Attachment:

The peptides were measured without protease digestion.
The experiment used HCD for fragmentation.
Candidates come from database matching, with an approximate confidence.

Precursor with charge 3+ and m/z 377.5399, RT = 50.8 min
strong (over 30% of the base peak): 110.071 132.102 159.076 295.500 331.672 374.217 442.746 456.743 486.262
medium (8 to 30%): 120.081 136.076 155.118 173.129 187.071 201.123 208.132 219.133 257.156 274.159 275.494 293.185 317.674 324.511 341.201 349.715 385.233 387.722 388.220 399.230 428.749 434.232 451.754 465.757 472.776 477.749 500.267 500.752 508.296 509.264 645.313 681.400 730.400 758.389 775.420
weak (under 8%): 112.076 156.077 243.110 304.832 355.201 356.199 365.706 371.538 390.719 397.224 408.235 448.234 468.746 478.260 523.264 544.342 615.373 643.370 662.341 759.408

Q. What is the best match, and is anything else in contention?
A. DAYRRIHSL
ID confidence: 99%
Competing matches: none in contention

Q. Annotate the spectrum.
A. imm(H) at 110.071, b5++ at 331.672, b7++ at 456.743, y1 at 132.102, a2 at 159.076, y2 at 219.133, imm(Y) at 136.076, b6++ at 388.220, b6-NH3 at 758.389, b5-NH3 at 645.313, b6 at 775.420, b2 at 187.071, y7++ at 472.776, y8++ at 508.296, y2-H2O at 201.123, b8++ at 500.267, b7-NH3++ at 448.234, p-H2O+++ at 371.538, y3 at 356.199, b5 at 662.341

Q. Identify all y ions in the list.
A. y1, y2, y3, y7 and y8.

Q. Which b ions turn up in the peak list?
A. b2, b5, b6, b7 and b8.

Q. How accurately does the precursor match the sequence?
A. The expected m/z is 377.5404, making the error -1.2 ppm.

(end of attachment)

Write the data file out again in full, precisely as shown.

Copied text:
The peptides were measured without protease digestion.
The experiment used HCD for fragmentation.
Candidates come from database matching, with an approximate confidence.

Precursor with charge 3+ and m/z 377.5399, RT = 50.8 min
strong (over 30% of the base peak): 110.071 132.102 159.076 295.500 331.672 374.217 442.746 456.743 486.262
medium (8 to 30%): 120.081 136.076 155.118 173.129 187.071 201.123 208.132 219.133 257.156 274.159 275.494 293.185 317.674 324.511 341.201 349.715 385.233 387.722 388.220 399.230 428.749 434.232 451.754 465.757 472.776 477.749 500.267 500.752 508.296 509.264 645.313 681.400 730.400 758.389 775.420
weak (under 8%): 112.076 156.077 243.110 304.832 355.201 356.199 365.706 371.538 390.719 397.224 408.235 448.234 468.746 478.260 523.264 544.342 615.373 643.370 662.341 759.408

Q. What is the best match, and is anything else in contention?
A. DAYRRIHSL
ID confidence: 99%
Competing matches: none in contention

Q. Annotate the spectrum.
A. imm(H) at 110.071, b5++ at 331.672, b7++ at 456.743, y1 at 132.102, a2 at 159.076, y2 at 219.133, imm(Y) at 136.076, b6++ at 388.220, b6-NH3 at 758.389, b5-NH3 at 645.313, b6 at 775.420, b2 at 187.071, y7++ at 472.776, y8++ at 508.296, y2-H2O at 201.123, b8++ at 500.267, b7-NH3++ at 448.234, p-H2O+++ at 371.538, y3 at 356.199, b5 at 662.341

Q. Identify all y ions in the list.
A. y1, y2, y3, y7 and y8.

Q. Which b ions turn up in the peak list?
A. b2, b5, b6, b7 and b8.

Q. How accurately does the precursor match the sequence?
A. The expected m/z is 377.5404, making the error -1.2 ppm.